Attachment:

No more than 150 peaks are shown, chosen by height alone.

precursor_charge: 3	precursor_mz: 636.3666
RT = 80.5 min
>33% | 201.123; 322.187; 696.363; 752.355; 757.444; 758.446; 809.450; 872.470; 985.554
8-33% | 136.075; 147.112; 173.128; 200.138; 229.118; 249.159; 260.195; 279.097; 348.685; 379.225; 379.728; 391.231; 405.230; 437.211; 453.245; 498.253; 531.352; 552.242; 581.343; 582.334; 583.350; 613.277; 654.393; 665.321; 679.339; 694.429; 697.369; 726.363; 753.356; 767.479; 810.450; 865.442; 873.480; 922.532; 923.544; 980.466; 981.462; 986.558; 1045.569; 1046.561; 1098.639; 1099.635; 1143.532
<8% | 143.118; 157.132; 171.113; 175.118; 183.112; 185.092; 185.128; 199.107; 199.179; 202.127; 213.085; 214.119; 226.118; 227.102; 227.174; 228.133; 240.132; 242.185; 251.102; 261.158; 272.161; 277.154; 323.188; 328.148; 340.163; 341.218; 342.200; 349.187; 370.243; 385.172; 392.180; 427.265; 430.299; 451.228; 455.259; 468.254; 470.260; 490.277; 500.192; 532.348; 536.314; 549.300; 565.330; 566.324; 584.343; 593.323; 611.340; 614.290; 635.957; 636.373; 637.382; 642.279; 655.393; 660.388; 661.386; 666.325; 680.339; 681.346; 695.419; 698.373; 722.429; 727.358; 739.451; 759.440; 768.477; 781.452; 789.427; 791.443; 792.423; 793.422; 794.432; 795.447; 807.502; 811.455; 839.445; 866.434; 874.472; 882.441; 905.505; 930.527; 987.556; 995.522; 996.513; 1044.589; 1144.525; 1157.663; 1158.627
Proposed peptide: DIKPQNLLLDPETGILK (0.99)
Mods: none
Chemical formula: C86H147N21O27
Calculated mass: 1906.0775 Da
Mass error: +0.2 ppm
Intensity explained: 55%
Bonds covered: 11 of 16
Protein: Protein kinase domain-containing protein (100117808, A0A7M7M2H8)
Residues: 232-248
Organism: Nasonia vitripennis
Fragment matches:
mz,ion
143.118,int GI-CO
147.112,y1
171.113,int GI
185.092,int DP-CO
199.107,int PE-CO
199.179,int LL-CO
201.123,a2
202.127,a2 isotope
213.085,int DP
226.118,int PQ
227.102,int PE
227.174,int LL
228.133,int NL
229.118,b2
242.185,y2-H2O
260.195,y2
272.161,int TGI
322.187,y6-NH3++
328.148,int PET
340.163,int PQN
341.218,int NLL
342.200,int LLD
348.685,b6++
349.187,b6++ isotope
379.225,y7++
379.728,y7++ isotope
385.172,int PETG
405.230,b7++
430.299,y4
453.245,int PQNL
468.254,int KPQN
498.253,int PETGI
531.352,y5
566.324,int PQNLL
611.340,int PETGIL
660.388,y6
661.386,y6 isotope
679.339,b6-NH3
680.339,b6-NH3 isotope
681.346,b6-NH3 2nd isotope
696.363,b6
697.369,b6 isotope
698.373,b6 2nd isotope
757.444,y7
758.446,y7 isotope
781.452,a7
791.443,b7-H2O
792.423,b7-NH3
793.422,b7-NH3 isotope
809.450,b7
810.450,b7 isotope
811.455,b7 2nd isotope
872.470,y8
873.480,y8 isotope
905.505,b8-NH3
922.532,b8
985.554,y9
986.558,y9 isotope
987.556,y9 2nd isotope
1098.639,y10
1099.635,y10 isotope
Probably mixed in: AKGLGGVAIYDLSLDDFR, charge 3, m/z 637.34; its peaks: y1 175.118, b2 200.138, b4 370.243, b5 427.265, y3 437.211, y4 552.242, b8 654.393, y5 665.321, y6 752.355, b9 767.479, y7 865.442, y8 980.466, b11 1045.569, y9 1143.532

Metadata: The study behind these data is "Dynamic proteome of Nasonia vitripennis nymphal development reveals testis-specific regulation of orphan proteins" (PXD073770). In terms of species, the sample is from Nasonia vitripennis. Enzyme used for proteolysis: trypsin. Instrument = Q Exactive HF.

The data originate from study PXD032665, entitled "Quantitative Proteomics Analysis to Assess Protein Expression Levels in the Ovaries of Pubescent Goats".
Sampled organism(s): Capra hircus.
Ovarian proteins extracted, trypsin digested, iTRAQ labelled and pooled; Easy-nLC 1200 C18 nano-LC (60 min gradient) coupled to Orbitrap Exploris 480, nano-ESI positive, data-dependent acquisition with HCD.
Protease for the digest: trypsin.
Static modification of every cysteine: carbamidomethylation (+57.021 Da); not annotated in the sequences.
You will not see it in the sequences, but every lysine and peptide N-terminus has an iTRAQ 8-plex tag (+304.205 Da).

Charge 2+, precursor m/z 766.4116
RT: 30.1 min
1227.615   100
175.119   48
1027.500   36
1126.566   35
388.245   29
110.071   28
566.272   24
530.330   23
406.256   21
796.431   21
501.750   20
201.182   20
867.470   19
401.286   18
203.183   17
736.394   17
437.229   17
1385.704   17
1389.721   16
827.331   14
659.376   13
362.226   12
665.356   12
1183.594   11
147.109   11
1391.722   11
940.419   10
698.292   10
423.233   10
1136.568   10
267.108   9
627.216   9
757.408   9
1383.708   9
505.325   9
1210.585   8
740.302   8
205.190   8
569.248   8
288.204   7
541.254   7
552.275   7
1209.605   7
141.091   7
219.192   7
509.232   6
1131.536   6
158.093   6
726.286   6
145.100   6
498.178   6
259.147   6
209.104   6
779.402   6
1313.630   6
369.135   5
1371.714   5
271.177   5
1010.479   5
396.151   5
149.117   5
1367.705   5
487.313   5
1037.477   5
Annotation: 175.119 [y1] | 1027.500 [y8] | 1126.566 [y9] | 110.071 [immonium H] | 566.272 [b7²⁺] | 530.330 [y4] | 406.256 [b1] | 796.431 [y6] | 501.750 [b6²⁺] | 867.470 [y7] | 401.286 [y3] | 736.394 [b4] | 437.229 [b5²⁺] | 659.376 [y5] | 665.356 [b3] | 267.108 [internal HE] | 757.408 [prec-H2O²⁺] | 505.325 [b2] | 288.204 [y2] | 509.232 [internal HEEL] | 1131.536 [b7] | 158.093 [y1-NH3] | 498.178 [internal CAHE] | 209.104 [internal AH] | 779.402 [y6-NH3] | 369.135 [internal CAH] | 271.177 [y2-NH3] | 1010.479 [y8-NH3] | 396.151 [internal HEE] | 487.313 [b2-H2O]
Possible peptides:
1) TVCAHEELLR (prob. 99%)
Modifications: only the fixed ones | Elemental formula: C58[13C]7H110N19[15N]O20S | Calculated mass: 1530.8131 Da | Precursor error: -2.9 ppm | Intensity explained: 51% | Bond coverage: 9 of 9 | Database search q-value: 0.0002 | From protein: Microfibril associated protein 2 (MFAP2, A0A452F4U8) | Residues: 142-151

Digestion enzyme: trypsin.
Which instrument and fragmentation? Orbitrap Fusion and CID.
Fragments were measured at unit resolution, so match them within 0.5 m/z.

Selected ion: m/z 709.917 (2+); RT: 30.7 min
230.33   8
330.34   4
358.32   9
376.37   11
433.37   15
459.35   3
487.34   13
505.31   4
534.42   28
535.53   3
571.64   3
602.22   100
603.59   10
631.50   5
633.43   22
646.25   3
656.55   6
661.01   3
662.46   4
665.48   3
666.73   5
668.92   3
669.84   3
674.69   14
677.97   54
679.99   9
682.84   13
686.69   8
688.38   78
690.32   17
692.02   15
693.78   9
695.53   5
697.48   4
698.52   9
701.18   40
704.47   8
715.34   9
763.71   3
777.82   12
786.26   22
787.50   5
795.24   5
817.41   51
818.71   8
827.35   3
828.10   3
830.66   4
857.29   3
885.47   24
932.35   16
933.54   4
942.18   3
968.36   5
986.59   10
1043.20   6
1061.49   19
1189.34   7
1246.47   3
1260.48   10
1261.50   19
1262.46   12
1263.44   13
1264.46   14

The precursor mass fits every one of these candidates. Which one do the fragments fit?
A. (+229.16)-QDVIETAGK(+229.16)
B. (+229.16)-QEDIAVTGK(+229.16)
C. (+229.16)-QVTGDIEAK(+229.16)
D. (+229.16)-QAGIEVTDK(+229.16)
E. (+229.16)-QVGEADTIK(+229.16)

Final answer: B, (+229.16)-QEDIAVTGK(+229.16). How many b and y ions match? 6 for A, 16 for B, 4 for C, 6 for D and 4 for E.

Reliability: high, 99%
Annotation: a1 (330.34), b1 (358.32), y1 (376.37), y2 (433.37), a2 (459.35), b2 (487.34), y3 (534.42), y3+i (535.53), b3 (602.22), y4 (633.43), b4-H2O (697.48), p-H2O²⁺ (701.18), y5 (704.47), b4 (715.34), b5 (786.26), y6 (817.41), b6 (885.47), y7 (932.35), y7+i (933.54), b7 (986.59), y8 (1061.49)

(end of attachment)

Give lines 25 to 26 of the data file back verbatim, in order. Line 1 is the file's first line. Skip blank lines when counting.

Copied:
201.123,a2
202.127,a2 isotope